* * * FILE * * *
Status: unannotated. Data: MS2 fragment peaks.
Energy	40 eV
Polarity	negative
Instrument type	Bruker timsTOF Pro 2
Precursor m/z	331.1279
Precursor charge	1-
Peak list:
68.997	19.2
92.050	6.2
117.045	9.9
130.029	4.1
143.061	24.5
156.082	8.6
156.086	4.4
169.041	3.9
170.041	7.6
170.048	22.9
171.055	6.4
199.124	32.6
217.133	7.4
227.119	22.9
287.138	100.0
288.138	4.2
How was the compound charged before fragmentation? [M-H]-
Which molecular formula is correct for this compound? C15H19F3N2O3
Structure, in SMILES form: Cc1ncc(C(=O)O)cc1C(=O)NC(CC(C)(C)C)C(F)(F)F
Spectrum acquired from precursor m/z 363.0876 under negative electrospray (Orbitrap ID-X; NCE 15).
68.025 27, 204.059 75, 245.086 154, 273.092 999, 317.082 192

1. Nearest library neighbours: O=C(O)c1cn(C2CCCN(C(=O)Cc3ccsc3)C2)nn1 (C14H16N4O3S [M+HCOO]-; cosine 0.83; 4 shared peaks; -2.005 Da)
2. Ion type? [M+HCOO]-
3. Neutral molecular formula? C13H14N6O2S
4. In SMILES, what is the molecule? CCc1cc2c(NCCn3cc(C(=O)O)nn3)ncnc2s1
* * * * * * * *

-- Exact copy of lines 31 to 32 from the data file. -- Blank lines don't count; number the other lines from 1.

3. Neutral molecular formula? C13H14N6O2S
4. In SMILES, what is the molecule? CCc1cc2c(NCCn3cc(C(=O)O)nn3)ncnc2s1